What Can I Do About Nutritional Anemia?
Nutritional anemia is most commonly caused by iron deficiency, but it may also be caused by deficiencies in other nutrients such as riboflavin, vitamin B12, and zinc.
For ideas about what you can do to prevent nutritional anemia, click on the questions below.
For examples of what it is like to have nutritional anemia, see these stories.
For more information, see Nutritional Anemia published by Sight and Life Press, 2007.
1.) What can government leaders do? >>
- If your country has a flour fortification program, compare the nutrient standards to the World Health Organization recommendations for wheat and maize flour fortification. In particular, look at the type of iron and amount of iron used. If your country has a rice fortification program, compare the standards to the recommendations in Table 3 of this article in the Annals of the New York Academy of Sciences. If your fortification standard is not consistent with those recommendations, and no other foods are effectively fortified with those nutrients, the fortification program may not be achieving the desired health impact. Begin the legal process to update the fortification standard.
- Review your fortification legislation to see if imported premix (the powdery blend of vitamins and minerals added to flour) and fortified rice kernels are exempt from value added tax, tariffs, and duties. If not, seek to allow this exemption as a relief to industry partners who pay the recurring cost of buying these items.
- If your country does not have a fortification program, consider forming a National Fortification Alliance to work toward preventing nutritional anemia by fortifying staple foods with multiple nutrients. See other topics to consider when planning a fortification program.
2.) What can flour millers do? >>
- If you currently fortify wheat flour and maize flour, review and practice the elements of internal monitoring, good manufacturing practice (GMP), and hazard analysis and critical control points (HACCP) listed here.
- If you do not currently fortify wheat flour and maize flour, review the technical topics for effectively implementing a flour fortification program. Determine what you would need to begin fortification.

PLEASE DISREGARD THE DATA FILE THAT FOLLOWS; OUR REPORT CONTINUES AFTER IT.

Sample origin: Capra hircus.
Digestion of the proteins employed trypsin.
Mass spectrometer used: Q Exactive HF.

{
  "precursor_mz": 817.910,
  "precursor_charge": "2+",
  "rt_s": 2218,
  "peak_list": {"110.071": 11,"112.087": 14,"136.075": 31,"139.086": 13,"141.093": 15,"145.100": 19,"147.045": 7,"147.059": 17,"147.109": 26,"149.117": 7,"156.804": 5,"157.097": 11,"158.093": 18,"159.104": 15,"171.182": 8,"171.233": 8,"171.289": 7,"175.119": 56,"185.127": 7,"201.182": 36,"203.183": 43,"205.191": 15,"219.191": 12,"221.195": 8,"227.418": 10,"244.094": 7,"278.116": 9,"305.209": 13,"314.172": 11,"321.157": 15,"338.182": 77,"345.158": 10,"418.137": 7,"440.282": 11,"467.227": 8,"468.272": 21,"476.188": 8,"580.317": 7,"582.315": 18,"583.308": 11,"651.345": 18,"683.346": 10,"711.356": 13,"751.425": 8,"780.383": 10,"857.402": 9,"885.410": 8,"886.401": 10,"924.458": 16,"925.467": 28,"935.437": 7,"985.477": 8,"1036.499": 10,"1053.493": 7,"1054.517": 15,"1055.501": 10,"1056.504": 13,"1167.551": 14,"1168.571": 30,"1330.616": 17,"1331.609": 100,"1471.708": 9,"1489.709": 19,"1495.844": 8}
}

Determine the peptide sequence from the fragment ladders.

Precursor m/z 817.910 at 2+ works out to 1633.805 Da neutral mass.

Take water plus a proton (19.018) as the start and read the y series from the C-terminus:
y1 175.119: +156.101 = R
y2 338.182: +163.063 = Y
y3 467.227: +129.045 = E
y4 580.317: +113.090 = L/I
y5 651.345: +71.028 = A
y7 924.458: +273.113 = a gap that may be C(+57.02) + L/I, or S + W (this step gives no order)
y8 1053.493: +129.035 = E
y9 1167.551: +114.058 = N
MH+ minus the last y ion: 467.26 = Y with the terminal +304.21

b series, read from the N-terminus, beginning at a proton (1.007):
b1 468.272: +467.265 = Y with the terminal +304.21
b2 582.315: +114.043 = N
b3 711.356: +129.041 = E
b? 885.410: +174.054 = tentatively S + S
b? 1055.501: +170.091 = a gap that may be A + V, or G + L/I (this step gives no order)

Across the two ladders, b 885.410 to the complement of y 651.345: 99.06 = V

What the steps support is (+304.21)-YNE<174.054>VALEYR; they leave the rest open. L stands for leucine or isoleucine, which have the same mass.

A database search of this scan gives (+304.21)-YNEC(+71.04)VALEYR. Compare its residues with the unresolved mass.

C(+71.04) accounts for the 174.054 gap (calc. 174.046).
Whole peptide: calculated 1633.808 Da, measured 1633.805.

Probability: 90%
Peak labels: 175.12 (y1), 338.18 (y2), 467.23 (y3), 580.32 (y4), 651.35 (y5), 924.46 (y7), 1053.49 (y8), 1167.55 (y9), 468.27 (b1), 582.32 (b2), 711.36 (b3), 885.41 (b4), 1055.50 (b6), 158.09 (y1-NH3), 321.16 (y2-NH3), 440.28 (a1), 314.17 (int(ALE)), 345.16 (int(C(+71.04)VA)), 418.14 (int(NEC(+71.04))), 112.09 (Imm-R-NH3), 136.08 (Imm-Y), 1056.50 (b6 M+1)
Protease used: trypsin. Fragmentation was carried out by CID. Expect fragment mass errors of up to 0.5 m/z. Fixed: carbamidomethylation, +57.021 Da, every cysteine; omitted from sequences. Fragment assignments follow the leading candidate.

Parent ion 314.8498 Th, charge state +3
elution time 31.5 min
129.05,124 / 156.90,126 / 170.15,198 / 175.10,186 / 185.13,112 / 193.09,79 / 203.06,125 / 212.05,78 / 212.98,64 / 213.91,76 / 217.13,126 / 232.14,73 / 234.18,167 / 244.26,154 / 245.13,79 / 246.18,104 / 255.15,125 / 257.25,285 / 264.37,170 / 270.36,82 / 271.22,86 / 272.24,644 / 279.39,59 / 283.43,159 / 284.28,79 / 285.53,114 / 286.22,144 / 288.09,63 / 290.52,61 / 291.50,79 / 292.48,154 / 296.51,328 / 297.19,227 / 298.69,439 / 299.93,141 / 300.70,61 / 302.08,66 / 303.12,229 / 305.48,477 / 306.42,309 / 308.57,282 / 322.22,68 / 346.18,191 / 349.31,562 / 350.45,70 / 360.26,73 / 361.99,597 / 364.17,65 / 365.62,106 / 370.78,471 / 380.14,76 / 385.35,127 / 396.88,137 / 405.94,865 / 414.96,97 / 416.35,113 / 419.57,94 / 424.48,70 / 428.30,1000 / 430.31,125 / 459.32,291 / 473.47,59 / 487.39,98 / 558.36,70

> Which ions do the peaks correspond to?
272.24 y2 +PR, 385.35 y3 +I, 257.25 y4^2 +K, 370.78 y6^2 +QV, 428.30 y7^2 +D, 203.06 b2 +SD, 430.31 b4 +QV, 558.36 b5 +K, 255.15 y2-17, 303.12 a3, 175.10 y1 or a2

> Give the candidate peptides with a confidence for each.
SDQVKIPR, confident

- If you are a member of a flour milling association, put fortification on the agenda of your next association meeting. Discuss how the association members can work together to help improve or begin your country’s fortification program.
3.) What can rice millers do? >>
- See a strategic paper prepared for the World Health Organization’s Western Pacific Regional Office for factors determining the feasibility of fortifying rice. Identify places in your rice distribution channels where fortification would be feasible.
- When considering a source for fortified rice kernels, review the suggestions in this article in Global Milling Advances.
4.) What can the nutrition and medical community do? >>
- Identify the best source of anemia data and determine the primary causes of anemia in your country. Seek to share this data with your country’s National Fortification Alliance to inform fortification standards.
- Remember that fortification is a preventive measure; it does not take the place of providing clinical treatment to people with nutritional anemia.
- Research evidence of other health issues caused by nutrient deficiencies, such as neural tube birth defects due to insufficient folic acid. Recommend other nutrients to be included in the fortification standard based on this evidence.
5.) What can consumers do? >>
- When you eat iron-rich foods such as red meat, include foods that are high in vitamin C as this helps you absorb iron.
- If you have a choice between fortified and unfortified rice and foods made with fortified or unfortified flour, choose the fortified products to increase your nutritional intake.
- Voice your support for fortification to members of the National Fortification Alliance if your country has such a committee.